Manchester Paul Herrmann 130723 26

Daily Mail compensates doctors for using photos without consent

Pay & Contracts
Ben Ireland

Four doctors have donated compensation received from the Daily Mail, after it scraped their pictures from social media and used them without consent, to the BMA’s strike fund.

Deputy chair of BMA council, Emma Runswick, and council members Becky Acres, Becky Bates and Joanna Sutton-Klein received a total of £1,350 in damages from the newspaper’s parent company Associated Newspapers Ltd.

The photos were taken from the doctors’ social media pages and used on an online Daily Mail story published on 13 January, shortly after the first BMA ballot for junior doctor industrial action opened.

The photos have since been removed but were also used in a version of the story published in print.

Emma Runswick 1
Dr Runswick

'Poetic justice'

Copyright is generally owned by the person who takes the photograph. In three of the four photographs used, the doctors took selfies, so owned their own copyright. In the other, the doctor’s friend had taken the photo. That friend has since assigned the copyright to Dr Bates.

Dr Runswick said the legal win was ‘poetic justice’ because the newspaper was trying to ‘undermine’ the pay restoration campaign but has now directly contributed to it financially.

‘It’s enjoyable because The Daily Mail is an organisation that is so fundamentally opposed to us improving our lives, which wants the public to turn against us, and for us not to take strike action – and the result of their attempts is a significant donation to the strike fund.’

The strike fund, introduced since Dr Runswick was elected as deputy chair of council at the BMA, supports doctors burdened with essential costs such as GMC fees and childcare on top of outgoings like rent or mortgages and soaring bills.

Rebecca Bates
Dr Bates

Lifeline for doctors

So far, the fund has helped about 1,700 doctors who otherwise would not have been able to afford to strike to take industrial action. 

‘It makes us all stronger,’ said Dr Runswick, who previously donated £22,000 of the funding for her BMA honorarium – the amount that surpassed her existing salary – to the fund.

‘It’s not charity,’ she added. ‘It allows people to stay active  in the union and fight for issues on a local level – such as rate cards, rest facilities, rota patterns, or racist bullying – to improve our working conditions.’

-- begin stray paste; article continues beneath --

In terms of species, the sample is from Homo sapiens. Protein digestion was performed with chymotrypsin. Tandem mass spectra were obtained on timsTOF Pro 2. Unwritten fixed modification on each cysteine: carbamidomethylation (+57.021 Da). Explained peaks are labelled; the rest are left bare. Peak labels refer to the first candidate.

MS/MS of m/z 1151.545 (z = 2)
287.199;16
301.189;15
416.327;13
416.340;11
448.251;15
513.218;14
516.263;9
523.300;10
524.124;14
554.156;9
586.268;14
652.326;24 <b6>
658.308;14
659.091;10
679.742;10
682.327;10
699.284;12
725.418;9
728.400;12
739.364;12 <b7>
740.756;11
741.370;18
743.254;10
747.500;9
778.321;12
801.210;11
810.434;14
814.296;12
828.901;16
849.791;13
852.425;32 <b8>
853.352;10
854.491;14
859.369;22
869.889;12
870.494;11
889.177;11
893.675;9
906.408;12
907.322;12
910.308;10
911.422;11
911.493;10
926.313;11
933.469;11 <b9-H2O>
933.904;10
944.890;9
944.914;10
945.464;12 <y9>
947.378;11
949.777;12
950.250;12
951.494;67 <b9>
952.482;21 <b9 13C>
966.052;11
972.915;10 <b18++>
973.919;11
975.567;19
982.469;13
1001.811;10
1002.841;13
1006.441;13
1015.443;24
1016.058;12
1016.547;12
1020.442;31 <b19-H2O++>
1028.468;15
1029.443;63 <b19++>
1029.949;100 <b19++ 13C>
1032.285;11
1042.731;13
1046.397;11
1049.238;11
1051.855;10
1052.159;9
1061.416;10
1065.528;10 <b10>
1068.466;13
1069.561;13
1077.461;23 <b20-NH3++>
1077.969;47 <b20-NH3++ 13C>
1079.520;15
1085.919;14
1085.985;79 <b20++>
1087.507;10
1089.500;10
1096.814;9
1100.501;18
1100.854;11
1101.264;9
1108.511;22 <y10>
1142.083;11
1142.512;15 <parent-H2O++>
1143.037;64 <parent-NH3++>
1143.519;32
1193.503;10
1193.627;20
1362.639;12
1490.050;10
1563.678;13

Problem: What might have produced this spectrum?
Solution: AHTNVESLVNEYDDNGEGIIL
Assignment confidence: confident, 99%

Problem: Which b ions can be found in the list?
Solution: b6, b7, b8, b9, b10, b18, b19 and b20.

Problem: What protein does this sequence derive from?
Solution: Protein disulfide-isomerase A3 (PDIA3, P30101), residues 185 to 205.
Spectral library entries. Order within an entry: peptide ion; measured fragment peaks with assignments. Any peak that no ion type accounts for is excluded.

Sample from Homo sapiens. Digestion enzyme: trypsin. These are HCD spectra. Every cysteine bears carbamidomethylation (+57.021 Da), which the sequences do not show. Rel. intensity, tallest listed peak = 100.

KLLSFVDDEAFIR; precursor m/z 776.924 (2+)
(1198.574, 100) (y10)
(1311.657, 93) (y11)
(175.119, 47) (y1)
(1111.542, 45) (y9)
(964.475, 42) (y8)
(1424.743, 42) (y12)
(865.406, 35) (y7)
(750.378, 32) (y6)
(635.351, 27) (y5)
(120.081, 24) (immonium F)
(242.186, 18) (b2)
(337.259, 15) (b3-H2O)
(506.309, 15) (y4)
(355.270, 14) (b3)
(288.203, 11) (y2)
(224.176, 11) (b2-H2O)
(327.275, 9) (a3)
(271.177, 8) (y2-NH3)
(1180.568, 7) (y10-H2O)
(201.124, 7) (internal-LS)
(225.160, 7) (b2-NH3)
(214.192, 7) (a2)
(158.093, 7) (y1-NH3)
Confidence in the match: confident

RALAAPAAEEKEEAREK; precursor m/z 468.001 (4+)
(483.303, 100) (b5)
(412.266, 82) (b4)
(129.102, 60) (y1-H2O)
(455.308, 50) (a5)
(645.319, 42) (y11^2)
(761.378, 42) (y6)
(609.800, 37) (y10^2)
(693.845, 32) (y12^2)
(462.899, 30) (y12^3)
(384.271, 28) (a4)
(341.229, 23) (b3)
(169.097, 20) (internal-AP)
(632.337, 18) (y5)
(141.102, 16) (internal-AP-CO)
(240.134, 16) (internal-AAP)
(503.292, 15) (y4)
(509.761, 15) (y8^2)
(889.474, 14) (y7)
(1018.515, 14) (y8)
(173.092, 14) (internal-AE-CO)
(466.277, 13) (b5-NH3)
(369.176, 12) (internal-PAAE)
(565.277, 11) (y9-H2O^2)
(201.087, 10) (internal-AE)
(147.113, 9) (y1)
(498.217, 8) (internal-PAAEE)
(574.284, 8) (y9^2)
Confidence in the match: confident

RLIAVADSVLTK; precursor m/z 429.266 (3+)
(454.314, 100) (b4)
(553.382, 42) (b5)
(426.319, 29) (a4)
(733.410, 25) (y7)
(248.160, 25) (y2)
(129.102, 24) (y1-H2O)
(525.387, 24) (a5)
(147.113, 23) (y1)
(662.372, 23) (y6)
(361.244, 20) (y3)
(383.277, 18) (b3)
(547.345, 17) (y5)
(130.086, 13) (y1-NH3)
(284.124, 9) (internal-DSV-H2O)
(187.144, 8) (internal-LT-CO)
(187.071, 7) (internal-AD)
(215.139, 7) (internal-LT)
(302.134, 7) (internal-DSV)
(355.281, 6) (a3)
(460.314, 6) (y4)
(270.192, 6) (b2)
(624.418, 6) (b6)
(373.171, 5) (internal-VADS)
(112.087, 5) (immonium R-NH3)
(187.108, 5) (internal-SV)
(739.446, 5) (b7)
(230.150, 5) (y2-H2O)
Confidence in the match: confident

Media attacks

Dr Runswick pointed to ‘quite a lot’ of ‘attack pieces’ on BMA representatives by hostile media towards the start of the pay restoration campaign and ‘particularly left-wing women’.

She said: ‘They see us as useful targets to try and discourage BMA members from taking action and organising – or discredit the pay restoration campaign in the eyes of the public.’

‘This is not about us wanting our photos to be taken down. The media has used our photos since, and will happen again. Now we have set a legal precedent for how much that will cost.’

Josie Sutton-Klein
Dr Sutton-Klein

Dr Bates pointed out that, on £14.09 an hour, she would have had to work for more than 95 hours to earn the amount donated to the strike fund.

‘We’ve shown that we won’t stand for newspapers that don’t play by the rules.

‘They might have a fundamental difference in opinion with us on the action we’re taking to try and restore doctors’ pay, but they should meet us with debate not hit pieces.

Becky Acres, 1:1
Dr Acres

‘It’s a silver lining at least that the compensation they have had to pay for using our photos without copyright is going into the strike fund, which will actually help us continue our campaign rather than derail it.

‘The article was intended to scare or intimidate us and our colleagues. We want to show all doctors involved in the pay restoration campaign that the BMA has your back, especially so when we’re the victims of tactics like this. We’ve shown there are consequences to using those tactics.’

The BMA has covered the legal costs of the dispute but the full compensation of £1,350 will go to the strike fund.